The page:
For some days now, various Ghanaian artistes including Stonebwoy and Shatta Wale and in the distant past, others such as Sarkodie, have suggested that Ghanaian bloggers/online journalists should promote their works or write about them for free.
Not only is the above offensively ignorant, it also tells a lot about how these uneducated folks, see these writers.
It is apparent that a lot of those we call celebrities do not respect Ghanaian bloggers/online journalists and this is because of how these bloggers/journalists carry themselves and even beg for absurd low-level associations/friendships.
Almost all Ghanaian bloggers/online journalists carry themselves as if they are some contemporary vagrants—their desperation comes off like they are extensively hungry.
And to be frank, a lot of these bloggers/journalists are jokers. They cannot write, have failed to educate themselves and therefore are beyond broke.
Why would any artist suggest that you do some form of work, for them for free? Don’t they charge to perform? Then again, because they don’t respect you, they want you to work for them, for free.
When you ask me to write any piece for you or about you, I do not charge less than 500 dollars—if it’s anything below that, I would pawn it off to one of my writers with a less hourly rate.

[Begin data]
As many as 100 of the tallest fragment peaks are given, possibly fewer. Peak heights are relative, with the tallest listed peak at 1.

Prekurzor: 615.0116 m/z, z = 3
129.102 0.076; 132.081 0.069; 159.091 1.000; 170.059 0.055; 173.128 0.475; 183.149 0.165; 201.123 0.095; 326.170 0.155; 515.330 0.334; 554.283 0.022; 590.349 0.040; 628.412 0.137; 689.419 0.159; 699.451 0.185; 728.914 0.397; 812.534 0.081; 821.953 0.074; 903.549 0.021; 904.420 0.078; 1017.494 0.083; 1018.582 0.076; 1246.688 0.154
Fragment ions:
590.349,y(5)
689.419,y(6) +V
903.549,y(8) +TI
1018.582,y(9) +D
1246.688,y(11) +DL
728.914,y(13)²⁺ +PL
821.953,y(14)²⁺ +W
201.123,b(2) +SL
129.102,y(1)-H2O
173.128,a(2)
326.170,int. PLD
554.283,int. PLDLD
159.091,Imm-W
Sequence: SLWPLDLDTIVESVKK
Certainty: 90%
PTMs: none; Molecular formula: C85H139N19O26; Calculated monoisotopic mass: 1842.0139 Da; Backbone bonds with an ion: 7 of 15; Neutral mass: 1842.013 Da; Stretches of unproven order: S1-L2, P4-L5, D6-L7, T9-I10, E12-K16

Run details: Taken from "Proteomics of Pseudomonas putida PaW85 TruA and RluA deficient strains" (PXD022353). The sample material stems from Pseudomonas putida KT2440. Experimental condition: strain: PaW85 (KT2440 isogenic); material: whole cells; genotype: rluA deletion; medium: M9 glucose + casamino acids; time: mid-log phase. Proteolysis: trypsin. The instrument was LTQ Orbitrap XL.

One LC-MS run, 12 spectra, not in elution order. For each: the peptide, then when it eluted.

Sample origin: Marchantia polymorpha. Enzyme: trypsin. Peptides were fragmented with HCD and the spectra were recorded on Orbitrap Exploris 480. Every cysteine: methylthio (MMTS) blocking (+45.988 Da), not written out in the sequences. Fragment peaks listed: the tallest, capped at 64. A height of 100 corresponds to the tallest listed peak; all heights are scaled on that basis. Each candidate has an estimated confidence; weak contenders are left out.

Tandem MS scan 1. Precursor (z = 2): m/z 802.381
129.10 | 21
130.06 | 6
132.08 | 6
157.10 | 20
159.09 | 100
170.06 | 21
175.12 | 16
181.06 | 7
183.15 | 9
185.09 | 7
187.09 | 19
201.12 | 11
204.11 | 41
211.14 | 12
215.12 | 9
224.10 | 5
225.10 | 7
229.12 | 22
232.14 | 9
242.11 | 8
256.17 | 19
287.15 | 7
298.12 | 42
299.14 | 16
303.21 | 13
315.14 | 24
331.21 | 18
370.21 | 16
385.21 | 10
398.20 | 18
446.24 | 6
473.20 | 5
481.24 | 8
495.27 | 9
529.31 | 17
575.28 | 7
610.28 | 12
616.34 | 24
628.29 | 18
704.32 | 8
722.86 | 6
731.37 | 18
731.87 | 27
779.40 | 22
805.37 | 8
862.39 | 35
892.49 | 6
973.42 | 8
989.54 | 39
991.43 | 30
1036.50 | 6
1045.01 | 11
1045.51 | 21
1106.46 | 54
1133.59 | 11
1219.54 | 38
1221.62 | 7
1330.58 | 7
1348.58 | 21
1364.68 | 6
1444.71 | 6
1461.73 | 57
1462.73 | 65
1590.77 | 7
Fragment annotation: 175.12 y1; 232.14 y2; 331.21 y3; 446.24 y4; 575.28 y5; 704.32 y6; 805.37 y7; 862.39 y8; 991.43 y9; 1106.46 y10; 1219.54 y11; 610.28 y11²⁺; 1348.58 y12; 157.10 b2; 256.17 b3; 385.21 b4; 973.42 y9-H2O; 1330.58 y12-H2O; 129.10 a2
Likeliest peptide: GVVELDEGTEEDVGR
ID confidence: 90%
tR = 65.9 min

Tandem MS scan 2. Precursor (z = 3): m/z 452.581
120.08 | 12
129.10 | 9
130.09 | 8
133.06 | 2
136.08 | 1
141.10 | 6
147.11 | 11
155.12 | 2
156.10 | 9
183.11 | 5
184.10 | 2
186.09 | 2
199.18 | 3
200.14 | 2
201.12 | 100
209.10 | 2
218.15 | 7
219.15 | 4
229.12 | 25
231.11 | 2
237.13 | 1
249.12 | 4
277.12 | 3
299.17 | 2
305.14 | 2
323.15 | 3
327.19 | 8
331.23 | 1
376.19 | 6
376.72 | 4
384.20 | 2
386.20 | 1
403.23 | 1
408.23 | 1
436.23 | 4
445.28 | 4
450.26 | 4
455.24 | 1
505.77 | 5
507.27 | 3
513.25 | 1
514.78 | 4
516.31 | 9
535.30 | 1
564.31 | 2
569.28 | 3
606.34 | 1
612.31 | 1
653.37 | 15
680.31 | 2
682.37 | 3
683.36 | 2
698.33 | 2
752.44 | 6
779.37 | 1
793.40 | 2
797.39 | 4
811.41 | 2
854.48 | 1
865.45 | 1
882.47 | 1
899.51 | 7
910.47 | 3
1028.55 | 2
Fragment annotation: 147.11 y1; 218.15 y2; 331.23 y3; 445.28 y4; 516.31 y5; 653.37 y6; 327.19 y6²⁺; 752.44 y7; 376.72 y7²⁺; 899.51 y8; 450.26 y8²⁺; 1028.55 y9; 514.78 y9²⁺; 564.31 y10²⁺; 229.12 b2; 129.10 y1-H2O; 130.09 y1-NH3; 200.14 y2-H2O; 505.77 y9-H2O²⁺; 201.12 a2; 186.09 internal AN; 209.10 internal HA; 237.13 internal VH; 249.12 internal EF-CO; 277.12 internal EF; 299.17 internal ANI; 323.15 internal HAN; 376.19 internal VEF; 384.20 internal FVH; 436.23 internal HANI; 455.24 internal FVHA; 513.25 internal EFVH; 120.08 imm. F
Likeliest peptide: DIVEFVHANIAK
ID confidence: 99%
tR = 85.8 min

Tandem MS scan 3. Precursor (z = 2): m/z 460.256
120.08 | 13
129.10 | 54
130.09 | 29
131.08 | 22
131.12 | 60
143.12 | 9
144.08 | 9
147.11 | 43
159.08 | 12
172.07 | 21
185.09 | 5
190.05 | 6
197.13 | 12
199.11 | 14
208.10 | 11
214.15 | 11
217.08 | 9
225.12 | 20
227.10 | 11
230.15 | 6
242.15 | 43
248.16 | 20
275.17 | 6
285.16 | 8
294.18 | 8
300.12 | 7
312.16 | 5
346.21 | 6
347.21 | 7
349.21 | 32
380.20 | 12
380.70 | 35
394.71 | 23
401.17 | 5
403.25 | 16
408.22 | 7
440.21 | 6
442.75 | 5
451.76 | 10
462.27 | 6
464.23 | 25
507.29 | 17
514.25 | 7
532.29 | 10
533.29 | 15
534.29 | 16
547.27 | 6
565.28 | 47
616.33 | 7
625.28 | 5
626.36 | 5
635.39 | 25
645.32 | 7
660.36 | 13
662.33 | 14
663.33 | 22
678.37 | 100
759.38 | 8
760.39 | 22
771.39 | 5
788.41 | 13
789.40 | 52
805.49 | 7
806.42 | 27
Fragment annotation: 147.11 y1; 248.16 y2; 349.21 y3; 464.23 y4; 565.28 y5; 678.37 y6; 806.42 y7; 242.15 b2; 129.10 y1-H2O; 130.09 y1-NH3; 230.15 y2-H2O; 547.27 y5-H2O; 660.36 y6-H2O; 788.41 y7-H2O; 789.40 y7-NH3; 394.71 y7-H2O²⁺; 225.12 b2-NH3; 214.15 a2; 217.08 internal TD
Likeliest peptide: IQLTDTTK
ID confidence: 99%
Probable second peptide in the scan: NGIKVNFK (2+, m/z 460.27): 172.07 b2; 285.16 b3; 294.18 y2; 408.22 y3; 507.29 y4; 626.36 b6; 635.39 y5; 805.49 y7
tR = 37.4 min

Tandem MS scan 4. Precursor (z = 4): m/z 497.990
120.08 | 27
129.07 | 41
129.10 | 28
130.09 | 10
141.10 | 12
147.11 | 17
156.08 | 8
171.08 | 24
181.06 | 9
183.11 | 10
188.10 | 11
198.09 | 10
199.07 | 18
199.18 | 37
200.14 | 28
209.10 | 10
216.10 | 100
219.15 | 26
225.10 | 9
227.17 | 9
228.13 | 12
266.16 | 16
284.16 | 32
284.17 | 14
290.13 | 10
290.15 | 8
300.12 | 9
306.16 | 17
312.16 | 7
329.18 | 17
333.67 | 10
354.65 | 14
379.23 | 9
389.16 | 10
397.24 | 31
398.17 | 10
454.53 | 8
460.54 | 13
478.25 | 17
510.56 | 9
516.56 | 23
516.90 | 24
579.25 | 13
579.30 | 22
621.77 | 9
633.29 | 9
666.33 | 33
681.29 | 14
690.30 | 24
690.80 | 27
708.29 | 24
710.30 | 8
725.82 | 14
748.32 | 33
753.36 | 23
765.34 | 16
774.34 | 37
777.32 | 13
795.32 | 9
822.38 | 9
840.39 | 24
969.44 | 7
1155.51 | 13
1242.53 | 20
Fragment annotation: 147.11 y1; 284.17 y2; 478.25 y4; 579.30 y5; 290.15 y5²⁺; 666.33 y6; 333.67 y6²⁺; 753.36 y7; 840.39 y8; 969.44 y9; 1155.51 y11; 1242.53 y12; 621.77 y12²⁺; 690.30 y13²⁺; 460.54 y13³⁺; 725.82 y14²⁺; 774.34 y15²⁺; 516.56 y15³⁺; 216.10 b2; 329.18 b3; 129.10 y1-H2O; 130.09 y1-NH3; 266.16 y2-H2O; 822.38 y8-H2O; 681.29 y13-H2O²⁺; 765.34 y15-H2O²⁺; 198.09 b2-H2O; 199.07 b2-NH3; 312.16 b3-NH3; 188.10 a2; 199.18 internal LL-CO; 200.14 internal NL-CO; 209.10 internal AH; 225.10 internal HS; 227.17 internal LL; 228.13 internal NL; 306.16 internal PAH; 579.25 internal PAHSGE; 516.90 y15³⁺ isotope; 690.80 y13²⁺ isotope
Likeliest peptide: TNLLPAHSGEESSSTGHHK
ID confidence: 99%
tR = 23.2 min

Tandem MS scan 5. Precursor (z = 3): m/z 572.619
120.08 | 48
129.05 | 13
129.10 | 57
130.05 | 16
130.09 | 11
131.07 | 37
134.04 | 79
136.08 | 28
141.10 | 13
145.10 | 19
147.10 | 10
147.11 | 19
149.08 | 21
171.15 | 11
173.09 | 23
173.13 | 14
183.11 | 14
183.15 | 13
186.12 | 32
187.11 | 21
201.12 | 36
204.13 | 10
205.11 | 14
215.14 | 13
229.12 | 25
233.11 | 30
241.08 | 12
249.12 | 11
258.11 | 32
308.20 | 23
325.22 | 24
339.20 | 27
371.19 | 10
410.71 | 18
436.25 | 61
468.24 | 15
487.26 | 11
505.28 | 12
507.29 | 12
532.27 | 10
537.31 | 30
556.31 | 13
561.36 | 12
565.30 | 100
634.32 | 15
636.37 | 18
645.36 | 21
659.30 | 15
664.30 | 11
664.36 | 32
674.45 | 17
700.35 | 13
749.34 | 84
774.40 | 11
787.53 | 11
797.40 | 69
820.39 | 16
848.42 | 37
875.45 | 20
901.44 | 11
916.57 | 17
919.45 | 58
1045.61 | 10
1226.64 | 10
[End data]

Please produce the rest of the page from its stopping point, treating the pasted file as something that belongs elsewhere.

And everyone who comes to me knows this. If you can’t pay, go and write it yourself and publish it yourself—this is not a fight.
If you spend over 7 years educating yourself at various higher education institutions abroad and have 2 master’s degrees to your name, and you would come out to work for free, for someone like Stonebwoy, Shatta Wale or any of these people, then not only are you a fool but also insane.
If you are not making money from any work, don’t waste your time.
Somewhere last year, Jackie Appiah brought me a gig which took a few hours and she made sure I was paid 12,000 GHS for it.
When Bola Ray asks me to work on anything as a writer, my bank account ends up smiling with at least 500 dollars. And he refers several of such works each month to me.
These are the people who appreciate your value, your time, your writings and your education. And therefore, when they are your friends, they do not take your worth for granted.
A lot of Ghanaians take the time and expertise of others for granted.
The standard London hourly rate which applies to legal practitioners like me is £120 per hour. So why would I leave a work that will fetch me this money, to write on Efia Odo or Akwapim Poloo if I wouldn’t be paid more or equal to this, per hour?
Several of these Ghanaian bloggers/online journalists have nothing better doing with their time and lives. Perhaps, these celebrities think they are useless—and that explains why they expect them to give their time for free.